Everything was NOT awesome for "The Lego Movie" at this morning's announcement of nominations for the 87th annual Academy Awards. The critical and audience favorite was not among the five nominees for Best Animated Feature.
It was just one of several surprising omissions from this year's list of Oscar nominees.
With the Academy's preferential scoring system in the Best Picture category, several impressive films failed to achieve the necessary five percent of ballots listing it in the No. 1 position to make the top tier, including "Foxcatcher" (whose director, Bennett Miller, managed to nab a Best Director nomination).
Other movies that missed out: the charming musical "Begin Again"; Tim Burton's biopic "Big Eyes"; the revenge thriller "Blue Ruin"; "Gone Girl"; Christopher Nolan's "Interstellar"; Bong Joon-ho's dystopian thriller, "Snowpiercer"; Angelina Jolie's World War II epic "Unbroken"; Jonathan Glazer's Kubrickian sci-fi drama, "Under the Skin"; "Wild"; and the biggest box-office hit of the year, "Guardians of the Galaxy."
Missing from the Best Directors circle are the filmmakers behind four of this year's Best Picture nominees: Directors Guild nominee Clint Eastwood for "American Sniper"; Ava DuVernay for "Selma"; James Marsh for "The Theory of Everything"; and Damien Chazelle for "Whiplash."
Also missing: David Fincher for "Gone Girl"; Christopher Nolan for "Interstellar"; Rob Marshall, "Into the Woods"; J.C. Chandor for "A Most Violent Year"; Mike Leigh for "Mr. Turner"; Angelina Jolie for "Unbroken"; and Jean-Marc Vallée for "Wild."
And the list of Best Foreign Language film nominees is strangely missing one of the most talked-about films of the year: Swedish director Ruben Östlund's "Force Majeure," about a vacationing family whose comfortable existence is torn apart by an avalanche in the French Alps.
The list of those missing from the Best Actor category include Ralph Fiennes from "The Grand Budapest Hotel" (which tied with "Birdman" for most nominations of the day); Jake Gyllenhall's creepy newshound in "Nightcrawler"; Tom Hardy in a virtual solo performance in "Locke"; Philip Seymour Hoffman in his last leading role, in the John le Carre thriller, "A Most Wanted Man"; Oscar Isaac's gripping portrayal of a businessman trying to stay honest in "A Most Violent Year"; David Oyelowo's performance as Martin Luther King Jr. in "Selma"; Joaquin Phoenix's shaggy-dog private eye in the picaresque "Inherent Vice"; and Timothy Spall, winner of several critics' awards for his portrayal of painter J.M.W. Turner in "Mr. Turner."
Amy Adams, who won the Golden Globe for her performance as painter Margaret Keane in "Big Eyes," did not get a Best Actress Oscar nod, nor did Jennifer Aniston for "Cake"; Jessica Chastain for "The Disappearance of Eleanor Rigby"; Scarlett Johansson for "Under the Skin"; and Gugu Mbatha-Raw for "Beyond the Lights."
Chastain's name was also missing from the ranks of Supporting Actress nominees for her work in "A Most Violent Year" and "Interstellar." But the most glaring omissions were former Oscar-winner Tilda Swinton for "Snowpiercer," and Rene Russo as a TV news exec who lives by the adage, "If it bleeds, it leads," in "Nightcrawler."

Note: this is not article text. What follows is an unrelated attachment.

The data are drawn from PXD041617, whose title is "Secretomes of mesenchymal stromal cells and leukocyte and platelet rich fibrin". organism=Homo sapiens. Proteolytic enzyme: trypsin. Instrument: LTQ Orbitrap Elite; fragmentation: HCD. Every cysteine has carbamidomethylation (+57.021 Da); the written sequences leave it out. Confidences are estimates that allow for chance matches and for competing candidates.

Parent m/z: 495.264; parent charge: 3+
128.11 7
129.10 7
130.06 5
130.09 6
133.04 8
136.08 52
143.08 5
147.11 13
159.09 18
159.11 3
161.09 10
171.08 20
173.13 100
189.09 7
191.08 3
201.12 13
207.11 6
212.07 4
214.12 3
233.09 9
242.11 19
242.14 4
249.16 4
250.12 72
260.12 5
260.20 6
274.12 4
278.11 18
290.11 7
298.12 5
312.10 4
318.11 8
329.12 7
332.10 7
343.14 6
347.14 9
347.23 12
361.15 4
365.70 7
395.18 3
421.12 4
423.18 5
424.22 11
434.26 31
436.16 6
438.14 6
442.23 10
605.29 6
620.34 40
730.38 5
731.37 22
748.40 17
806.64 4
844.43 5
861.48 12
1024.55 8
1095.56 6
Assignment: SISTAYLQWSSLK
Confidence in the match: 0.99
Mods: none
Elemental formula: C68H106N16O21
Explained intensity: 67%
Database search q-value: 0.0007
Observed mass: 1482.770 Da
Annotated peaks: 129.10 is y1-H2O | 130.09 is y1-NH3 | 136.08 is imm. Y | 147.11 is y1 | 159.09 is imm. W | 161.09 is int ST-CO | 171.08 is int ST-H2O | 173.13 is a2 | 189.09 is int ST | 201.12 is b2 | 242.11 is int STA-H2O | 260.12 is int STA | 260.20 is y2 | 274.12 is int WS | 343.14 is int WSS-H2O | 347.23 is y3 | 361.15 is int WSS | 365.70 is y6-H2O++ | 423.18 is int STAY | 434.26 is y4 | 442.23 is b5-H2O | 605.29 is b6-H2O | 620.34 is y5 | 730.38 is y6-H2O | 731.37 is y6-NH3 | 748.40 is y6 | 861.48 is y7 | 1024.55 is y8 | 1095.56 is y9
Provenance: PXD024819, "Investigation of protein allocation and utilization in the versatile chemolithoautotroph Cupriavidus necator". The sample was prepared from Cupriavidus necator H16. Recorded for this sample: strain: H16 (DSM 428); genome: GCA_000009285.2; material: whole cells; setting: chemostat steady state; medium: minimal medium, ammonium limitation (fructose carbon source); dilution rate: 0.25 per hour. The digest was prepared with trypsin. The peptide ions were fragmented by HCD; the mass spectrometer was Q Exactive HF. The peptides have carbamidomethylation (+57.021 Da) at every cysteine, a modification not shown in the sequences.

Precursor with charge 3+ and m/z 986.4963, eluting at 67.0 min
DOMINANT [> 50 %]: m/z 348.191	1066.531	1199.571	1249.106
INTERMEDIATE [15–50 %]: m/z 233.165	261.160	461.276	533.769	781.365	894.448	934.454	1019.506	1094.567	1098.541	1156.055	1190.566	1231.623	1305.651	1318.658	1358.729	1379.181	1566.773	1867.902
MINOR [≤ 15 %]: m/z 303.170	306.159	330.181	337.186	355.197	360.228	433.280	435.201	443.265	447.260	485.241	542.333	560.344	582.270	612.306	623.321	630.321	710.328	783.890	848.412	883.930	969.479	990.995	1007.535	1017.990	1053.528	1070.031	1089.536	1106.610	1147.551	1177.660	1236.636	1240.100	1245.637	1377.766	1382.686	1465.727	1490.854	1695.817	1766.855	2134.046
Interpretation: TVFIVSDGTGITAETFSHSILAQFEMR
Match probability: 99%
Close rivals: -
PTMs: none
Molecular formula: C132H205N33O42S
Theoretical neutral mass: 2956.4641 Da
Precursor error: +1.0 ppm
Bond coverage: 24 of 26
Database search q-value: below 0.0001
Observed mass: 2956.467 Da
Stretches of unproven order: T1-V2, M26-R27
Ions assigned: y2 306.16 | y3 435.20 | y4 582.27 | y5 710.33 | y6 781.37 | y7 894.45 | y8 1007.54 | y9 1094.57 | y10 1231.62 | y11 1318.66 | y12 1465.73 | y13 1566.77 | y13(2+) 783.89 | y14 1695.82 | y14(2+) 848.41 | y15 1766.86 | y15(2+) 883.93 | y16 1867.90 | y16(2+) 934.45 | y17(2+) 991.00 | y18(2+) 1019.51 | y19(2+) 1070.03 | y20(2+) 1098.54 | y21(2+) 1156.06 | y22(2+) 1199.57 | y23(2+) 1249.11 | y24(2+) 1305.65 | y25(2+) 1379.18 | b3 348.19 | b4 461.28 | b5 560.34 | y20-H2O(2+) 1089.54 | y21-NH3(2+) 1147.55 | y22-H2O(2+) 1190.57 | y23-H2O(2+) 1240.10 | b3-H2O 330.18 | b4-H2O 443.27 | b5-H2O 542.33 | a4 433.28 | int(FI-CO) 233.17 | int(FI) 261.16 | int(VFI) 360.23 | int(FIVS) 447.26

The Best Supporting Actor category played out as anticipated, which meant there was no room for Josh Brolin as a hard-headed police officer in "Inherent Vice"; Miyavi as the prisoner of war camp commander in "Unbroken"; Robert Pattinson for the Australian futuristic thriller, "The Rover"; Andy Serkis for his performance-capture portrayal of Caesar in "Dawn of the Planet of the Apes"; and Tom Wilkinson as LBJ in "Selma."
The strong contenders in the Best Adapted Screenplay category squeezed out Gillian Flynn, who wrote the film version of her bestselling novel, "Gone Girl." The Original Screenplay category, over-stuffed with contenders, meant such strong and innovative scripts as "Blue Ruin," "The Immigrant," "Interstellar," "The Lego Movie," "Obvious Child," "Selma," "A Most Violent Year," "Mr. Turner" and "Under the Skin" were left on the sidelines.
Below the Line
While "Edge of Tomorrow" did not entirely escape the perils of unbelievability (we are dealing with time travel paradoxes, mind you), its film editing was superb - deftly balancing its "Groundhog Day"-like premise with humor and pungency - and should have been in the mix.
The cinematographers' branch chose to ignore the work of Jeff Cronenweth ("Gone Girl"), Robert Elswit ("Inherent Vice"), Hoyte Van Hoytema ("Interstellar"), Dion Beebe ("Into the Woods"), Robert Elswit ("Nightcrawler"), or Bradford Young ("Selma"). But it's hard to begrudge their inclusion of the haunting black-and-white photography of the Polish entry, "Ida."
Nothing wrong with this year's nominees for Best Documentary, but two surprising omissions are both excellent AND oriented towards the film world: "Life Itself," about the late critic Roger Ebert; and "Jodorowsky's Dune," a mesmerizing tale about one of the most unique sci-fi films never made.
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